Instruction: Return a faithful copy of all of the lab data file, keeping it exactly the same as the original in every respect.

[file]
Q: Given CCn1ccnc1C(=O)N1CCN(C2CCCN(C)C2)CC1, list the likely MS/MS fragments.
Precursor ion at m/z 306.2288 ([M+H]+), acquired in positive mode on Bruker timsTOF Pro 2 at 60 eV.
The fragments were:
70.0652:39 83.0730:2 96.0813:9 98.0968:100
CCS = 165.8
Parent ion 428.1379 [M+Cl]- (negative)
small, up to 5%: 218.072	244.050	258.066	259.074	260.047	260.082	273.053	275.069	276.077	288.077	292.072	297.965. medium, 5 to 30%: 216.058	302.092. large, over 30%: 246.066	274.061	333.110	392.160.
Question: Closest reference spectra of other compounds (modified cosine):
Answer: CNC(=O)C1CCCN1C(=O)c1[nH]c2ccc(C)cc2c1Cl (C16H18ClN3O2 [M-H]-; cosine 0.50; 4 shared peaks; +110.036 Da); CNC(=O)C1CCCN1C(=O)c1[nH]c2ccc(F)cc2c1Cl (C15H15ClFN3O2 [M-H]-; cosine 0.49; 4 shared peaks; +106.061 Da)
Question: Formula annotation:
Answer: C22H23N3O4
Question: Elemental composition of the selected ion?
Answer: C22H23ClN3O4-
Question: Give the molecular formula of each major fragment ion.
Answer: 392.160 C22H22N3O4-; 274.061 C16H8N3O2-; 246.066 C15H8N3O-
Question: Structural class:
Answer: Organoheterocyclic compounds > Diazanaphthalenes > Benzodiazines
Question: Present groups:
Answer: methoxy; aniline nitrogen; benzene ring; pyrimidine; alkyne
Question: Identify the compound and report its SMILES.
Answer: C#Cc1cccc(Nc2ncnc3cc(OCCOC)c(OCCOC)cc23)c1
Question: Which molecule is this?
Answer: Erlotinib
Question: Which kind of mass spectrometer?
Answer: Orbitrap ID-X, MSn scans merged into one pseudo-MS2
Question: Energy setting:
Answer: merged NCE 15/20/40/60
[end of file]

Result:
Q: Given CCn1ccnc1C(=O)N1CCN(C2CCCN(C)C2)CC1, list the likely MS/MS fragments.
Precursor ion at m/z 306.2288 ([M+H]+), acquired in positive mode on Bruker timsTOF Pro 2 at 60 eV.
The fragments were:
70.0652:39 83.0730:2 96.0813:9 98.0968:100
CCS = 165.8
Parent ion 428.1379 [M+Cl]- (negative)
small, up to 5%: 218.072	244.050	258.066	259.074	260.047	260.082	273.053	275.069	276.077	288.077	292.072	297.965. medium, 5 to 30%: 216.058	302.092. large, over 30%: 246.066	274.061	333.110	392.160.
Question: Closest reference spectra of other compounds (modified cosine):
Answer: CNC(=O)C1CCCN1C(=O)c1[nH]c2ccc(C)cc2c1Cl (C16H18ClN3O2 [M-H]-; cosine 0.50; 4 shared peaks; +110.036 Da); CNC(=O)C1CCCN1C(=O)c1[nH]c2ccc(F)cc2c1Cl (C15H15ClFN3O2 [M-H]-; cosine 0.49; 4 shared peaks; +106.061 Da)
Question: Formula annotation:
Answer: C22H23N3O4
Question: Elemental composition of the selected ion?
Answer: C22H23ClN3O4-
Question: Give the molecular formula of each major fragment ion.
Answer: 392.160 C22H22N3O4-; 274.061 C16H8N3O2-; 246.066 C15H8N3O-
Question: Structural class:
Answer: Organoheterocyclic compounds > Diazanaphthalenes > Benzodiazines
Question: Present groups:
Answer: methoxy; aniline nitrogen; benzene ring; pyrimidine; alkyne
Question: Identify the compound and report its SMILES.
Answer: C#Cc1cccc(Nc2ncnc3cc(OCCOC)c(OCCOC)cc23)c1
Question: Which molecule is this?
Answer: Erlotinib
Question: Which kind of mass spectrometer?
Answer: Orbitrap ID-X, MSn scans merged into one pseudo-MS2
Question: Energy setting:
Answer: merged NCE 15/20/40/60